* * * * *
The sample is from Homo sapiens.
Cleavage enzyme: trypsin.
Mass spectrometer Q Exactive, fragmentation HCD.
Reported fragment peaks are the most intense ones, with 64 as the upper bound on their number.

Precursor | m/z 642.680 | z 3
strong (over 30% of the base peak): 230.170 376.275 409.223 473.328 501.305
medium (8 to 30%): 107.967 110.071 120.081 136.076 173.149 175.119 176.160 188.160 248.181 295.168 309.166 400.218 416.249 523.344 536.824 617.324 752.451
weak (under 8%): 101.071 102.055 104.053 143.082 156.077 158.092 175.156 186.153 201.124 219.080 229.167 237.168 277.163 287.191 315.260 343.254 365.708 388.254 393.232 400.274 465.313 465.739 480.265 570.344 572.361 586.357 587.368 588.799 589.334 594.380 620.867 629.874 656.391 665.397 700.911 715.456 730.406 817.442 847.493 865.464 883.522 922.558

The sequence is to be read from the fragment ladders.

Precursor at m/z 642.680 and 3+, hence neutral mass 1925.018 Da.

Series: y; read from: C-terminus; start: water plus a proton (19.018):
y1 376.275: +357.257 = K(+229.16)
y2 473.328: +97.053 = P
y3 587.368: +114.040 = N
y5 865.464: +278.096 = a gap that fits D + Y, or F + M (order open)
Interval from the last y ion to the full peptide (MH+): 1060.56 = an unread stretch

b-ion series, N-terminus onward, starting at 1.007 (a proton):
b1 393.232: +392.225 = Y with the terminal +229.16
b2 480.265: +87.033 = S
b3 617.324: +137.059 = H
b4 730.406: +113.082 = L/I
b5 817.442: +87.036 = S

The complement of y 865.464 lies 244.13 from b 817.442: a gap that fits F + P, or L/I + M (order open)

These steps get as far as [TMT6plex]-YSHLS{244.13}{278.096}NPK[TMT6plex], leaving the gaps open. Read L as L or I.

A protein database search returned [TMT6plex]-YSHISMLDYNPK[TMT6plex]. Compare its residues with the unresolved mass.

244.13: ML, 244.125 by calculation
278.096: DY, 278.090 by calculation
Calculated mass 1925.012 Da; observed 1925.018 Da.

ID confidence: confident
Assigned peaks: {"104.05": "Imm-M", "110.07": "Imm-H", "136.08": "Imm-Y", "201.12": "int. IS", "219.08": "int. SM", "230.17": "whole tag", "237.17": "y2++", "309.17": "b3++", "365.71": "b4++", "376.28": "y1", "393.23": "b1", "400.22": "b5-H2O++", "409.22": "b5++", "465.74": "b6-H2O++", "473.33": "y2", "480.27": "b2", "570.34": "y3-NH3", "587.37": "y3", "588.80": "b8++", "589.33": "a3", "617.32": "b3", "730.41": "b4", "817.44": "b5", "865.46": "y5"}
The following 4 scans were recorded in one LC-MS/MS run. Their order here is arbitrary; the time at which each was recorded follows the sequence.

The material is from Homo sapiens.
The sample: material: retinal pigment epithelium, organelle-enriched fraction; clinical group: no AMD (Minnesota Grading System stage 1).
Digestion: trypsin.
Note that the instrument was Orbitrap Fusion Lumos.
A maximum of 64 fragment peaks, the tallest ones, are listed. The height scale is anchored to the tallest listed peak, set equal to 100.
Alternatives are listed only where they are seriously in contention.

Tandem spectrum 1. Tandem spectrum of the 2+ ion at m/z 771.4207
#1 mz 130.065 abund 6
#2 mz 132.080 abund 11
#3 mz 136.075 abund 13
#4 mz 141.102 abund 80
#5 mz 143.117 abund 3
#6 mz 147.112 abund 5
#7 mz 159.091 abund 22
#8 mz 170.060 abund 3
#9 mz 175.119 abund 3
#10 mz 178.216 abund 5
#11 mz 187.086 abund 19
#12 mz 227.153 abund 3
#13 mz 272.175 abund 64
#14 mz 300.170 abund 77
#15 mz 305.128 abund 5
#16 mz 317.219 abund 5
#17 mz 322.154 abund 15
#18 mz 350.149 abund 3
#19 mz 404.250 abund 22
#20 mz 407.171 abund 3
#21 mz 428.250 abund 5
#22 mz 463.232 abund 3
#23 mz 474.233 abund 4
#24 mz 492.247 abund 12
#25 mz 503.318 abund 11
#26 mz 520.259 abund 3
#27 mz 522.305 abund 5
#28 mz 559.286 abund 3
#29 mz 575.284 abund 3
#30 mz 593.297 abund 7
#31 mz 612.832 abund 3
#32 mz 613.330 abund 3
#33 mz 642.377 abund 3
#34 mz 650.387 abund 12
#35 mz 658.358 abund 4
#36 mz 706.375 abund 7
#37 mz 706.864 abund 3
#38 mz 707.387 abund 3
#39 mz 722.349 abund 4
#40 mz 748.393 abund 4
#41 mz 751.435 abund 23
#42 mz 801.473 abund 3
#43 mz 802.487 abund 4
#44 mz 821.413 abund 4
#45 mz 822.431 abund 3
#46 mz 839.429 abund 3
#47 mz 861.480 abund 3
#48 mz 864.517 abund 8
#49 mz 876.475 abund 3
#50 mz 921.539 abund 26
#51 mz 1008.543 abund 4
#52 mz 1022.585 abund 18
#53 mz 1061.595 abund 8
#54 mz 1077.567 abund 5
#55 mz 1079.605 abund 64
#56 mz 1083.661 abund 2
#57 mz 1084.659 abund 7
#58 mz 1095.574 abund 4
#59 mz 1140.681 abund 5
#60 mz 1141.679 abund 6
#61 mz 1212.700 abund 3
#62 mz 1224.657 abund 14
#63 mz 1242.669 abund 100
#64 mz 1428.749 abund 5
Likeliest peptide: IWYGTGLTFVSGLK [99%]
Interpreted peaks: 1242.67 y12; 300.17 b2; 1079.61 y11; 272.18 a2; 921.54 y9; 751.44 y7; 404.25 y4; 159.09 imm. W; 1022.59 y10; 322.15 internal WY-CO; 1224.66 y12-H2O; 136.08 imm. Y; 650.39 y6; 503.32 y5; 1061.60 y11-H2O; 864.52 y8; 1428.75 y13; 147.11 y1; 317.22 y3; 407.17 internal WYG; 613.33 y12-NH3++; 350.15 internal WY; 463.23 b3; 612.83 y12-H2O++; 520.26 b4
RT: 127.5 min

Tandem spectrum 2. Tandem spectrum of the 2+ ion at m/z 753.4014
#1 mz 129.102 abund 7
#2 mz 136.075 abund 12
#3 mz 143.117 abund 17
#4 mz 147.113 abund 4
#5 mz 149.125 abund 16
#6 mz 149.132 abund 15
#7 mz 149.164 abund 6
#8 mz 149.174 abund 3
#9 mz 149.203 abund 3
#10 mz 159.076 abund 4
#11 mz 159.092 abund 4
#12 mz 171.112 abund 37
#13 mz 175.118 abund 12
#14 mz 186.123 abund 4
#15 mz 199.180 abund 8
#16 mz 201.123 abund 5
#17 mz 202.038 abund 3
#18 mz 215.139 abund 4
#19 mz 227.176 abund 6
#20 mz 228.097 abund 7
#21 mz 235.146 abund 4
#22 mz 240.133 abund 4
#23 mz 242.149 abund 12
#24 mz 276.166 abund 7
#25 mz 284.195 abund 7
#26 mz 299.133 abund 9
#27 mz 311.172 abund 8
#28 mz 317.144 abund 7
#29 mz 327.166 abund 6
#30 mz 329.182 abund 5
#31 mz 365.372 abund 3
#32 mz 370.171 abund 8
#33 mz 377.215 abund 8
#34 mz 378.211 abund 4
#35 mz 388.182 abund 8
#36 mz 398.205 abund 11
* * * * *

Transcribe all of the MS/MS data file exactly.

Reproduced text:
The sample is from Homo sapiens.
Cleavage enzyme: trypsin.
Mass spectrometer Q Exactive, fragmentation HCD.
Reported fragment peaks are the most intense ones, with 64 as the upper bound on their number.

Precursor | m/z 642.680 | z 3
strong (over 30% of the base peak): 230.170 376.275 409.223 473.328 501.305
medium (8 to 30%): 107.967 110.071 120.081 136.076 173.149 175.119 176.160 188.160 248.181 295.168 309.166 400.218 416.249 523.344 536.824 617.324 752.451
weak (under 8%): 101.071 102.055 104.053 143.082 156.077 158.092 175.156 186.153 201.124 219.080 229.167 237.168 277.163 287.191 315.260 343.254 365.708 388.254 393.232 400.274 465.313 465.739 480.265 570.344 572.361 586.357 587.368 588.799 589.334 594.380 620.867 629.874 656.391 665.397 700.911 715.456 730.406 817.442 847.493 865.464 883.522 922.558

The sequence is to be read from the fragment ladders.

Precursor at m/z 642.680 and 3+, hence neutral mass 1925.018 Da.

Series: y; read from: C-terminus; start: water plus a proton (19.018):
y1 376.275: +357.257 = K(+229.16)
y2 473.328: +97.053 = P
y3 587.368: +114.040 = N
y5 865.464: +278.096 = a gap that fits D + Y, or F + M (order open)
Interval from the last y ion to the full peptide (MH+): 1060.56 = an unread stretch

b-ion series, N-terminus onward, starting at 1.007 (a proton):
b1 393.232: +392.225 = Y with the terminal +229.16
b2 480.265: +87.033 = S
b3 617.324: +137.059 = H
b4 730.406: +113.082 = L/I
b5 817.442: +87.036 = S

The complement of y 865.464 lies 244.13 from b 817.442: a gap that fits F + P, or L/I + M (order open)

These steps get as far as [TMT6plex]-YSHLS{244.13}{278.096}NPK[TMT6plex], leaving the gaps open. Read L as L or I.

A protein database search returned [TMT6plex]-YSHISMLDYNPK[TMT6plex]. Compare its residues with the unresolved mass.

244.13: ML, 244.125 by calculation
278.096: DY, 278.090 by calculation
Calculated mass 1925.012 Da; observed 1925.018 Da.

ID confidence: confident
Assigned peaks: {"104.05": "Imm-M", "110.07": "Imm-H", "136.08": "Imm-Y", "201.12": "int. IS", "219.08": "int. SM", "230.17": "whole tag", "237.17": "y2++", "309.17": "b3++", "365.71": "b4++", "376.28": "y1", "393.23": "b1", "400.22": "b5-H2O++", "409.22": "b5++", "465.74": "b6-H2O++", "473.33": "y2", "480.27": "b2", "570.34": "y3-NH3", "587.37": "y3", "588.80": "b8++", "589.33": "a3", "617.32": "b3", "730.41": "b4", "817.44": "b5", "865.46": "y5"}
The following 4 scans were recorded in one LC-MS/MS run. Their order here is arbitrary; the time at which each was recorded follows the sequence.

The material is from Homo sapiens.
The sample: material: retinal pigment epithelium, organelle-enriched fraction; clinical group: no AMD (Minnesota Grading System stage 1).
Digestion: trypsin.
Note that the instrument was Orbitrap Fusion Lumos.
A maximum of 64 fragment peaks, the tallest ones, are listed. The height scale is anchored to the tallest listed peak, set equal to 100.
Alternatives are listed only where they are seriously in contention.

Tandem spectrum 1. Tandem spectrum of the 2+ ion at m/z 771.4207
#1 mz 130.065 abund 6
#2 mz 132.080 abund 11
#3 mz 136.075 abund 13
#4 mz 141.102 abund 80
#5 mz 143.117 abund 3
#6 mz 147.112 abund 5
#7 mz 159.091 abund 22
#8 mz 170.060 abund 3
#9 mz 175.119 abund 3
#10 mz 178.216 abund 5
#11 mz 187.086 abund 19
#12 mz 227.153 abund 3
#13 mz 272.175 abund 64
#14 mz 300.170 abund 77
#15 mz 305.128 abund 5
#16 mz 317.219 abund 5
#17 mz 322.154 abund 15
#18 mz 350.149 abund 3
#19 mz 404.250 abund 22
#20 mz 407.171 abund 3
#21 mz 428.250 abund 5
#22 mz 463.232 abund 3
#23 mz 474.233 abund 4
#24 mz 492.247 abund 12
#25 mz 503.318 abund 11
#26 mz 520.259 abund 3
#27 mz 522.305 abund 5
#28 mz 559.286 abund 3
#29 mz 575.284 abund 3
#30 mz 593.297 abund 7
#31 mz 612.832 abund 3
#32 mz 613.330 abund 3
#33 mz 642.377 abund 3
#34 mz 650.387 abund 12
#35 mz 658.358 abund 4
#36 mz 706.375 abund 7
#37 mz 706.864 abund 3
#38 mz 707.387 abund 3
#39 mz 722.349 abund 4
#40 mz 748.393 abund 4
#41 mz 751.435 abund 23
#42 mz 801.473 abund 3
#43 mz 802.487 abund 4
#44 mz 821.413 abund 4
#45 mz 822.431 abund 3
#46 mz 839.429 abund 3
#47 mz 861.480 abund 3
#48 mz 864.517 abund 8
#49 mz 876.475 abund 3
#50 mz 921.539 abund 26
#51 mz 1008.543 abund 4
#52 mz 1022.585 abund 18
#53 mz 1061.595 abund 8
#54 mz 1077.567 abund 5
#55 mz 1079.605 abund 64
#56 mz 1083.661 abund 2
#57 mz 1084.659 abund 7
#58 mz 1095.574 abund 4
#59 mz 1140.681 abund 5
#60 mz 1141.679 abund 6
#61 mz 1212.700 abund 3
#62 mz 1224.657 abund 14
#63 mz 1242.669 abund 100
#64 mz 1428.749 abund 5
Likeliest peptide: IWYGTGLTFVSGLK [99%]
Interpreted peaks: 1242.67 y12; 300.17 b2; 1079.61 y11; 272.18 a2; 921.54 y9; 751.44 y7; 404.25 y4; 159.09 imm. W; 1022.59 y10; 322.15 internal WY-CO; 1224.66 y12-H2O; 136.08 imm. Y; 650.39 y6; 503.32 y5; 1061.60 y11-H2O; 864.52 y8; 1428.75 y13; 147.11 y1; 317.22 y3; 407.17 internal WYG; 613.33 y12-NH3++; 350.15 internal WY; 463.23 b3; 612.83 y12-H2O++; 520.26 b4
RT: 127.5 min

Tandem spectrum 2. Tandem spectrum of the 2+ ion at m/z 753.4014
#1 mz 129.102 abund 7
#2 mz 136.075 abund 12
#3 mz 143.117 abund 17
#4 mz 147.113 abund 4
#5 mz 149.125 abund 16
#6 mz 149.132 abund 15
#7 mz 149.164 abund 6
#8 mz 149.174 abund 3
#9 mz 149.203 abund 3
#10 mz 159.076 abund 4
#11 mz 159.092 abund 4
#12 mz 171.112 abund 37
#13 mz 175.118 abund 12
#14 mz 186.123 abund 4
#15 mz 199.180 abund 8
#16 mz 201.123 abund 5
#17 mz 202.038 abund 3
#18 mz 215.139 abund 4
#19 mz 227.176 abund 6
#20 mz 228.097 abund 7
#21 mz 235.146 abund 4
#22 mz 240.133 abund 4
#23 mz 242.149 abund 12
#24 mz 276.166 abund 7
#25 mz 284.195 abund 7
#26 mz 299.133 abund 9
#27 mz 311.172 abund 8
#28 mz 317.144 abund 7
#29 mz 327.166 abund 6
#30 mz 329.182 abund 5
#31 mz 365.372 abund 3
#32 mz 370.171 abund 8
#33 mz 377.215 abund 8
#34 mz 378.211 abund 4
#35 mz 388.182 abund 8
#36 mz 398.205 abund 11